"In Hempstead the same 35 year old would pay $829 for the minimum insurance; $1,765 for a 20 year old; and $729 for a 69 year old. In the Bronx the same 35 year old would pay $965; $2,199 for a 20 year old; and $891 for a 69 year old."
"The rates vary by county, but everywhere they are far too high," said Schumer.
Auto Insurance Rate Trends (1993-1997)
Factors Affecting New York Rates Indicate Decrease as Rates Climb
Thefts and Comprehensive Insurance
Between 1993 and 1997, New York's 47% decrease in auto thefts was the steepest in the nation and triple the national rate of i6%. Meanwhile, comprehensive insur-ance rates increased 9.8% over the same period, exactly the same as the national average.
Typical of most states, Tennessee experienced a 6% increase in motor vehicle thefts while comprehensive insurance increased 5%. Minnesota had an I 1% increase in motor vehicle thefts and comprehensive rates rose by the identical amount. Only New Jersey had a more severe split between thefts (-28%) and comprehensive insurance rates (+33%).
- Within New York State between 1993 and 1997
- New York City thefts decreased from 112,464 to 51,912. Long Island thefts decreased from 16,130 to 8,264.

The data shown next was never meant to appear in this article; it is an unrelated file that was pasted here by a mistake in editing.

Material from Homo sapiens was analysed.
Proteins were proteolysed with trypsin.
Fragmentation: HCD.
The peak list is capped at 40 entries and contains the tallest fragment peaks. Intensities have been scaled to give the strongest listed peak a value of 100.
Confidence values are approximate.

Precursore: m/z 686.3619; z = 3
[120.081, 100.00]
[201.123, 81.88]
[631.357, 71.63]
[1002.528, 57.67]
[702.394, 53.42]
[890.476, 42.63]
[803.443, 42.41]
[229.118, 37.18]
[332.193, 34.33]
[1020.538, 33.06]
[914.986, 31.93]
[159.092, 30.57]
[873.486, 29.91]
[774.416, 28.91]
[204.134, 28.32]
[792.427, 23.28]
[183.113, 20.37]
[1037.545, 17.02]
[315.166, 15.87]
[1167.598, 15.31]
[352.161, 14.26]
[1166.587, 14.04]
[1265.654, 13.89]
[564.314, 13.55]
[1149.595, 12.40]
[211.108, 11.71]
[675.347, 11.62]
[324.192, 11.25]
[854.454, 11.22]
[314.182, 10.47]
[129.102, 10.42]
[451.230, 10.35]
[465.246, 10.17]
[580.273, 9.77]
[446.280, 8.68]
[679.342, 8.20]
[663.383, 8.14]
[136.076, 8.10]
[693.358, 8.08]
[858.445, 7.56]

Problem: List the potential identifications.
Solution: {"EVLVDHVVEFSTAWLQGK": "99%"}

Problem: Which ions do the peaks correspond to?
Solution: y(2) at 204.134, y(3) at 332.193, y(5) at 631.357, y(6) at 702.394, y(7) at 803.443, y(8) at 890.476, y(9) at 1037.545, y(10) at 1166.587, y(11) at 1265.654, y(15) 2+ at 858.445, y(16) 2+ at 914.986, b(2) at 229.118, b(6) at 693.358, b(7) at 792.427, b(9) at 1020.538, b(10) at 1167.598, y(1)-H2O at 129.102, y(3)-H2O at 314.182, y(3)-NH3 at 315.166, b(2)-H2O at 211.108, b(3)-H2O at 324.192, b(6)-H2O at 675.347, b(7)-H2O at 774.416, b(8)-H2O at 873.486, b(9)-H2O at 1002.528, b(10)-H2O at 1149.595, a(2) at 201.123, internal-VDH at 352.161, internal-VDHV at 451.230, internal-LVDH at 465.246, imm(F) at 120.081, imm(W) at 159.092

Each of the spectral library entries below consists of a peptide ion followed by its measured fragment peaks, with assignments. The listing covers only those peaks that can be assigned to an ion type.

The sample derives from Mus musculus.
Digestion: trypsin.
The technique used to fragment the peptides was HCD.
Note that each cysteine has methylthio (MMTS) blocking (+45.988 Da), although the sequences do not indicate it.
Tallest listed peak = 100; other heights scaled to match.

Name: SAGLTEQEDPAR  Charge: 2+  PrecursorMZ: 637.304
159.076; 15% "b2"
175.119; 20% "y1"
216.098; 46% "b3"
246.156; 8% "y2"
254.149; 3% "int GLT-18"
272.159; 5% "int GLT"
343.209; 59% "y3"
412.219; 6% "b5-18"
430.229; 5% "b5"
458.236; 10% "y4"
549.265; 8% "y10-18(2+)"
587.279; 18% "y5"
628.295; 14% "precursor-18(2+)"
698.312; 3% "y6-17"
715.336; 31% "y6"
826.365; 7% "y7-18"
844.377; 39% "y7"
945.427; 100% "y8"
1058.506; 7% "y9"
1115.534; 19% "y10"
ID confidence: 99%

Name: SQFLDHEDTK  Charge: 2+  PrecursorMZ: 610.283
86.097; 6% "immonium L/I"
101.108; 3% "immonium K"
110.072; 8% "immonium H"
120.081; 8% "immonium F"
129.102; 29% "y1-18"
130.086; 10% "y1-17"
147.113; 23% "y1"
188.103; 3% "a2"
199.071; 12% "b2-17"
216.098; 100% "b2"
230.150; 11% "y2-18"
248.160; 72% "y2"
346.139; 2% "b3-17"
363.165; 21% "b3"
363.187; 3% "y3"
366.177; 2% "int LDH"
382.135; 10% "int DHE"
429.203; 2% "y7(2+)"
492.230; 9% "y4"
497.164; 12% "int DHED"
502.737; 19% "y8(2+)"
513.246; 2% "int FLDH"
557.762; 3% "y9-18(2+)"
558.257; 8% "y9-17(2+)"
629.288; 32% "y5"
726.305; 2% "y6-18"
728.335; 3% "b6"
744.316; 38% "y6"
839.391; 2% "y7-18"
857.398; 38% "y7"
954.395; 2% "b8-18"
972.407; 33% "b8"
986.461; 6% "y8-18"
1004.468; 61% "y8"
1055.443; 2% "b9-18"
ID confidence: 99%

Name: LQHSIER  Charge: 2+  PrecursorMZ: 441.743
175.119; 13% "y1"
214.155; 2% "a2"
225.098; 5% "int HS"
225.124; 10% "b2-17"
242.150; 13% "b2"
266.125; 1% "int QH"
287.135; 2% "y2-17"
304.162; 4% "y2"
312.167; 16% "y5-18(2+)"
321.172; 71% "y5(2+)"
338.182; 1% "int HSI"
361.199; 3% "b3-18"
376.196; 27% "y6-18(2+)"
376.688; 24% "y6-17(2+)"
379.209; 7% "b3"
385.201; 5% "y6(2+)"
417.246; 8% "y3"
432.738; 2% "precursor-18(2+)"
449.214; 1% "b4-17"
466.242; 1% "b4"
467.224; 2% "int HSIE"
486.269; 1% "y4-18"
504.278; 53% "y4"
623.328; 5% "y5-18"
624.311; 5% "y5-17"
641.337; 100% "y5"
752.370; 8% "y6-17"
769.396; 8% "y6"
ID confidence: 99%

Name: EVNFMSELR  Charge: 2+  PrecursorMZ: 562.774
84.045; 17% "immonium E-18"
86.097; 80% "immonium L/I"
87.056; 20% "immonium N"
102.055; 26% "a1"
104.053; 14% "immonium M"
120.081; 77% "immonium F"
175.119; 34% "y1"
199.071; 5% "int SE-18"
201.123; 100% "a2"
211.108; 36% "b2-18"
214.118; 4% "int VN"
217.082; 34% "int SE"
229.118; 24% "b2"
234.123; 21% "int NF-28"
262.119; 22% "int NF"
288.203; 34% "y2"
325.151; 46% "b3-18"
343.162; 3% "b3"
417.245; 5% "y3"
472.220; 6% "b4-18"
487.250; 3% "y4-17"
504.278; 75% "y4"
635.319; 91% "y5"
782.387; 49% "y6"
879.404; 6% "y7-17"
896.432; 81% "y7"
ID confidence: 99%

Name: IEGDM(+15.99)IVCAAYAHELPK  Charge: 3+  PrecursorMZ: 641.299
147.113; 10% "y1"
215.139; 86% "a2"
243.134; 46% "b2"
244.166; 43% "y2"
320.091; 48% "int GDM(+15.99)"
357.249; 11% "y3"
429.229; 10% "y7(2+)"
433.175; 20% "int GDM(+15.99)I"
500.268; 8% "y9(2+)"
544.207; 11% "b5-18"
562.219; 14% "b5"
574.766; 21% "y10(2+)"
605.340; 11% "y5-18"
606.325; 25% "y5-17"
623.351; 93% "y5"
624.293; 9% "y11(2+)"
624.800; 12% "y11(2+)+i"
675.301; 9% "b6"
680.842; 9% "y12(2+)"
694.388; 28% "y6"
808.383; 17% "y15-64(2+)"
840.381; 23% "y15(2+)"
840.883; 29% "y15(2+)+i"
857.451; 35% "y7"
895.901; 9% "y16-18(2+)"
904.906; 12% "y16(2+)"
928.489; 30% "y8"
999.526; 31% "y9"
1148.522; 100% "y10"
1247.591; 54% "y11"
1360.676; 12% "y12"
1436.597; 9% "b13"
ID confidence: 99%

- NYC suburbs and Upstate thefts decreased from 23,241 to 19,564.
Fatalities, Injuries and Liability Insurance
Automobile fatalities nationwide increased from 35,780 to 37,280, an increase of 4.2% between 1993 and 1997. Injuries from automobile accidents increased from 2,022,000 to 2,185,000, an increase of 8. 1 % over the same period. Liability premiums, which cover hospital bills, compensation and lawsuits, increased by 6.9% over the same period from $412 to $440.
"In New York State automobile fatalities decreased from 1,774 to 1,630, a decrease of - 8. 1 %between 1993 and 1997. New .Yorkers injured from automobile accidents decreased from 291,264 to 280,87 1, a decrease of -3.6% over the same period. Liability premiums increased 17.7%, more than twice the national average, from $545 to $641 over the same period.
Automobile Accidents and Collision Insurance
Automobile accidents nationwide increased from 6,106,000 to 6,764,000, an increase of 10.9% between 1993 and 1997. Collision premiums, which cover automobile repairs from accidents, increased from $208 to $236, an increase of 13.3%.
In New York State automobile accidents increased from 257,209 to 263,604, an increase of 2.5% between 1993 and 1997. Collision premiums increased by 5.6% over the same period, from $263 to $278.
(Note: New York and national averages of each component of automobile insurance do not add up to the average insurance expenditure that people pay as individuals choose different levels of insurance).
(Sources: National Association of Insurance Commissioners, New York State Department of Motor Vehicles, Division of Criminal Justice Services, National Transportation Safety Board. Bureau of the Census, New York State Insurance Department)